In general the Information Technology (IT) workers face many challenges like,  Limited budgets for the modeling system.  Constantly changing technologies.  Evolving technologies for the same business function.  Business requirements that demand applications and technology silos that need to be integrated with each other.  Application functionality that must be extended to reach outside an enterprise firewall By these factors we can come for the conclusion that the system require integration. For example, when a core banking system must be accessed and used by customers through the Internet, a demand is placed on the system to expose some of its functionality to the application that drives the Internet access.If the integration is always in native format (specific to an application’s programming language or environment), then integration projects will require a lot of custom integration work. In addition, the ability to connect multiple systems together quickly will require highly specialized programming capabilities and knowledge of the nuances of the individual systems. Because each enterprise application may be implemented on a single server that provides the same functionality to many clients, it makes sense to use common protocols to access the functionality. IT staff can lower costs dramatically by using common protocols and standards, and common methodologies such as SOA.

Service Registry A service registry is a network-based directory that contains available services. It is an entity that accepts and stores contracts from service providers and provides those contracts to interested service consumers. Service Contract A contract is a specification of the way a consumer of a service will interact with the provider of the service. It specifies the format of the request and response from the service. A service contract may require a set of preconditions and postconditions. The preconditions and postconditions specify the state that the service must be in to execute a particular function. The contract may also specify quality of service (QoS) levels. QoS levels are specifications for the nonfunctional aspects of the service. For instance, a quality of service attribute is the amount of time it takes to execute a service method. Service Proxy The service provider supplies a service proxy to the service consumer. The service consumer executes the request by calling an API function on the proxy. It then formats the request message and executes the request on behalf of the consumer. The service proxy is a convenience entity for the service consumer.The service proxy can enhance performance by caching remote references and data.When a proxy caches a remote reference, subsequent service calls will not require additional registry calls. By storing service contracts locally, the consumer reduces the number of network hops required to execute the service.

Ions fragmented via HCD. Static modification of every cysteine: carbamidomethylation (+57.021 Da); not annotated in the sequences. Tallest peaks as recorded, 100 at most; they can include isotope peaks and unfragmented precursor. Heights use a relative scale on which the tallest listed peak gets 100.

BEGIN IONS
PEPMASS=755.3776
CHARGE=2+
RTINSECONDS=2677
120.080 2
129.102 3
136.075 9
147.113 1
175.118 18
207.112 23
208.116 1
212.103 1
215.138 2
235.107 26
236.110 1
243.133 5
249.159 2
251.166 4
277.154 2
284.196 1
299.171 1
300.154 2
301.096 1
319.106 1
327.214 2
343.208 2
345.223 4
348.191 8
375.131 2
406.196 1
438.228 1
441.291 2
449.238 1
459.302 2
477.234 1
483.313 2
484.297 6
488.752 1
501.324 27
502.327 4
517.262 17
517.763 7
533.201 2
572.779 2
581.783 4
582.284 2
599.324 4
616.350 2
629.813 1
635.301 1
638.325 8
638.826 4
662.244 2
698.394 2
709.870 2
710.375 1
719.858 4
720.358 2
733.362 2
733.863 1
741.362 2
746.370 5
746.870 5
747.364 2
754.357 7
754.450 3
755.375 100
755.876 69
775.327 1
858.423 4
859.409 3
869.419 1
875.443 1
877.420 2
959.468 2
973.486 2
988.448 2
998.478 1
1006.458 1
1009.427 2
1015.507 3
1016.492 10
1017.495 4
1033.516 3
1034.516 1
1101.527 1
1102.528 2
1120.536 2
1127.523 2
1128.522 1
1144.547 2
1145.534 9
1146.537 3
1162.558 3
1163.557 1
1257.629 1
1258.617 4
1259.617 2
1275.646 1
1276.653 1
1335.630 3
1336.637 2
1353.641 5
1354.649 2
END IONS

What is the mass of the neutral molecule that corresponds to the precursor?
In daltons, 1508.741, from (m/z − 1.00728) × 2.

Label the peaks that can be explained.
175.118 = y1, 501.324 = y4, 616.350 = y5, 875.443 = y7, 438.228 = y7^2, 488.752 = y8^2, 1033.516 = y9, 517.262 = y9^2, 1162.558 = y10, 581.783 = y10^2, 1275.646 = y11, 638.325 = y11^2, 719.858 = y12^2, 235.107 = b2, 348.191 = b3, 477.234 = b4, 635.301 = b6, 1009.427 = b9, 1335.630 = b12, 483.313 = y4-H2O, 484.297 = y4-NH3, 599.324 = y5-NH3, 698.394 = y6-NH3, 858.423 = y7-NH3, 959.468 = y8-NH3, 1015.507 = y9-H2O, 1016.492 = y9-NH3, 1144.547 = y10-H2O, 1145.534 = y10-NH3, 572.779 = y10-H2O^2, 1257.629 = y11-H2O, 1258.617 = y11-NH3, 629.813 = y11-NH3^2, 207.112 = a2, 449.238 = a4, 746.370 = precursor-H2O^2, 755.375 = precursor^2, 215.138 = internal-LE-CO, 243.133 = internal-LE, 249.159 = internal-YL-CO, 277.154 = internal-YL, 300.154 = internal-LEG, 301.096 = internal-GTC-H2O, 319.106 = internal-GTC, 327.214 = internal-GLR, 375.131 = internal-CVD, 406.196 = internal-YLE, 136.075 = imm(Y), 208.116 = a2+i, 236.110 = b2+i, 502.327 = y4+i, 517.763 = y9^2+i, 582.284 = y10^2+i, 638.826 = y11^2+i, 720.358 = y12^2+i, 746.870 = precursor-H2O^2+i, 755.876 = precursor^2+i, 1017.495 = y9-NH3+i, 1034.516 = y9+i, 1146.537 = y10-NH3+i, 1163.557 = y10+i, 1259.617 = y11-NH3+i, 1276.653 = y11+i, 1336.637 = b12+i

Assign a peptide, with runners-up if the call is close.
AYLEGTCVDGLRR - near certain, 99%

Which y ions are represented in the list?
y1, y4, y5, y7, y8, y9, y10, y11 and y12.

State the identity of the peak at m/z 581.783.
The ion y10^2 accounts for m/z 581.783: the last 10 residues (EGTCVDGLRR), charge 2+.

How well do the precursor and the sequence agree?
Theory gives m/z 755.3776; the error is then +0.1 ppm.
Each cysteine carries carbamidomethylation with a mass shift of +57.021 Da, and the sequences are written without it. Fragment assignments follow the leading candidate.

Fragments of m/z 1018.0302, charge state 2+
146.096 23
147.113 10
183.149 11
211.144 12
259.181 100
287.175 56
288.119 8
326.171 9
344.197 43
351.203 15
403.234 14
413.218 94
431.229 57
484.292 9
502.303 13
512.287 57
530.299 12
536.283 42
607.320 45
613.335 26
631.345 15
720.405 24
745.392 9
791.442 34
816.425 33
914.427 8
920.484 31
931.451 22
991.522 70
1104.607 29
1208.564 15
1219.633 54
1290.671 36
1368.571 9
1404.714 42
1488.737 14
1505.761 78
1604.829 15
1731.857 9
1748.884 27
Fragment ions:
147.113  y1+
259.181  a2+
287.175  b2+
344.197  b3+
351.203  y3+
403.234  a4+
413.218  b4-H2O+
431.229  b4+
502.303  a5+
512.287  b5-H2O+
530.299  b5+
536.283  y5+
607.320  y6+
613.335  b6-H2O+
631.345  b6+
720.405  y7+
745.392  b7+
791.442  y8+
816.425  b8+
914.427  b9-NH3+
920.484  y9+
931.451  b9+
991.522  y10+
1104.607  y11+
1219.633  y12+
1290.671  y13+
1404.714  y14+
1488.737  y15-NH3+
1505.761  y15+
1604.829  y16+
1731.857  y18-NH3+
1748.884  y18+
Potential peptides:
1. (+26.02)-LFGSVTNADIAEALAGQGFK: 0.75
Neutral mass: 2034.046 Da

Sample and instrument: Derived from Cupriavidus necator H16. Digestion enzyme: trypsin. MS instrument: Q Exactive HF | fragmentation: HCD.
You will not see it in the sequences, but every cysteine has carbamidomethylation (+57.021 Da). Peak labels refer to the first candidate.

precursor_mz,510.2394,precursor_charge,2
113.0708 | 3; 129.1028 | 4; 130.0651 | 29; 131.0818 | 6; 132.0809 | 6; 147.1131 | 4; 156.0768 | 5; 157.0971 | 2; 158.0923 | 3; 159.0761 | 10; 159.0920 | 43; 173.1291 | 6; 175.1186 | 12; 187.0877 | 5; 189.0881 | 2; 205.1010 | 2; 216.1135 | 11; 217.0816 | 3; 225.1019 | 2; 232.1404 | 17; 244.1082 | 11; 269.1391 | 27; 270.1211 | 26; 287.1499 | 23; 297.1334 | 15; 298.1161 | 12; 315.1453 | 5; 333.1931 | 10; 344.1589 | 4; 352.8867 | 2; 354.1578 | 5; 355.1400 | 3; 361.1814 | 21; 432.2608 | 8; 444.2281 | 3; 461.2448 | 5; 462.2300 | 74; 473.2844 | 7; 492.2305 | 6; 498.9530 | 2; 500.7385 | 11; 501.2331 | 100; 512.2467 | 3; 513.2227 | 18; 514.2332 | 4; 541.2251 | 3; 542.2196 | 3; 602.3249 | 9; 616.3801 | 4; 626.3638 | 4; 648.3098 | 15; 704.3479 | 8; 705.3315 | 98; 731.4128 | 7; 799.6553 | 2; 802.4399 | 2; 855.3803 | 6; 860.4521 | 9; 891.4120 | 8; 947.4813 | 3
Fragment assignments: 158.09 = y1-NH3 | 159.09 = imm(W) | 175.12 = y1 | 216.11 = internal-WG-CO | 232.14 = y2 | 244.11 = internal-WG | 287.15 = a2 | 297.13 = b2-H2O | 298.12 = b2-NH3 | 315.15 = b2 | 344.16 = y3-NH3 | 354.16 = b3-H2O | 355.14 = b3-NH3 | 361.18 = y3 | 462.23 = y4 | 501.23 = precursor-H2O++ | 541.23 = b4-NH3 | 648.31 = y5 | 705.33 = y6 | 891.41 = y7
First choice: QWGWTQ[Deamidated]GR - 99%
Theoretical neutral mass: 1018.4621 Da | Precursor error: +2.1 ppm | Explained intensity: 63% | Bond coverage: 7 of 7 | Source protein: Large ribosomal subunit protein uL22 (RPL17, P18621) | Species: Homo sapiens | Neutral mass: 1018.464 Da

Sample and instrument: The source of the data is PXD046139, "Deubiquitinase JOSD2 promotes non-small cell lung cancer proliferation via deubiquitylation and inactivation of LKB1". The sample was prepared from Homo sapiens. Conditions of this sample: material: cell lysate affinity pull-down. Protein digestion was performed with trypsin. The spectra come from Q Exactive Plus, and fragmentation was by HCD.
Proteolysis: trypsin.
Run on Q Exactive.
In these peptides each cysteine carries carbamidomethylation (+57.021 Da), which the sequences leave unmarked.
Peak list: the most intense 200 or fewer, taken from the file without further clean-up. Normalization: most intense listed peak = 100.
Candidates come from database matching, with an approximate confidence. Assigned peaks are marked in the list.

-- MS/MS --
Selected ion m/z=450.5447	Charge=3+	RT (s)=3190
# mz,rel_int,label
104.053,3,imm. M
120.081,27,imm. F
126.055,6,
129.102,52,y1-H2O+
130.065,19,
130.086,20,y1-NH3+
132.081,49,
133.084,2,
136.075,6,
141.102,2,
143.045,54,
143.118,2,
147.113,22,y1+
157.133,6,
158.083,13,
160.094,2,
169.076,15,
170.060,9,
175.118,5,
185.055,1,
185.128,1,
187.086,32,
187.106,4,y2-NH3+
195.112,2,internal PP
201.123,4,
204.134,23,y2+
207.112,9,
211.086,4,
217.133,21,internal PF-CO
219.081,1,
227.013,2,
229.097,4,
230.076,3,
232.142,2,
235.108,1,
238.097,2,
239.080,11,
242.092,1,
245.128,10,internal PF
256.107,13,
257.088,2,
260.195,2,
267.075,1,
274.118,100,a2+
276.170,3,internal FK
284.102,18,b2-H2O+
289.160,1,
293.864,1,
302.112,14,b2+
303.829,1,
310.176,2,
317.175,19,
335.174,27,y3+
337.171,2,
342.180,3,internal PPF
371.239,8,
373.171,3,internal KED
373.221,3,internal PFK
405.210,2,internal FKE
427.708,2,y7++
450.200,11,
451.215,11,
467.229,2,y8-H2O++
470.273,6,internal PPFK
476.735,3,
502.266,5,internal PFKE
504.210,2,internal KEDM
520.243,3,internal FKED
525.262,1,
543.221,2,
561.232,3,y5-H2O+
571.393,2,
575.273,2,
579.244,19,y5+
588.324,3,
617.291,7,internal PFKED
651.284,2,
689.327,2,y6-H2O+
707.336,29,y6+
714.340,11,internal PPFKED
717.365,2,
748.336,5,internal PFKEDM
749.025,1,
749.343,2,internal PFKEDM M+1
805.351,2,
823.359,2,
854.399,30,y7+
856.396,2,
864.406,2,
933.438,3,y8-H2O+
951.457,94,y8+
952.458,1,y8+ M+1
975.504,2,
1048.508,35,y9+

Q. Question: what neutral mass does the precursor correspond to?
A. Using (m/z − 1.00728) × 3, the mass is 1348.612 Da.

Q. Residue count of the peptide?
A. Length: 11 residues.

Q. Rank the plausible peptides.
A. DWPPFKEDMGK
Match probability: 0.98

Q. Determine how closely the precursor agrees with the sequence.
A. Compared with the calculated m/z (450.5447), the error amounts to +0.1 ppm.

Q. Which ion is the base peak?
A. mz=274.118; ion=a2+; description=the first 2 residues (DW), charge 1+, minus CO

Figure 2 shows the distinct philosophies of each step that business has taken to adapt to requirements integration:

Service Lease The service lease, which the registry grants the service consumer, specifies the amount of time the contract is valid: only from the time the consumer requests it from the registry to the time specified by the lease (Sun Microsystems, Jini Technology Core Specification, 2001). When the lease runs out, the consumer must request a new lease from the registry.The lease is necessary for services that need to maintain state information about the binding between the consumer and provider. The lease defines the time for which the state may be maintained

1. Vertical silos of integration – keeping all applications and systems with similar functionality integrated with each other, but not accounting for applications that may wish to use their core functionality in the future.

2.1 Principles The following guiding principles define the ground rules for development, maintenance, and usage of the SOA:

3. The SOA – an environment of ubiquitous service providers and service consumers interoperating with each other in a secure and consistent manner.

  

2. Horizontal integration – integration of some but not all similar functionality across vertical systems; for example using a common purchasing system for raw materials, shipping needs and office supplies.

Reuse, granularity, modularity, composability, componentization, portability, and interoperability Standards compliance (both common and industryspecific) Services identification and categorization, provisioning and delivery, and monitoring and tracking

Figure 2: Business views of system integration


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International Journal of Web Technology Volume: 01 Issue: 01 June 2012 Page No.1-4 ISSN: 2278-2389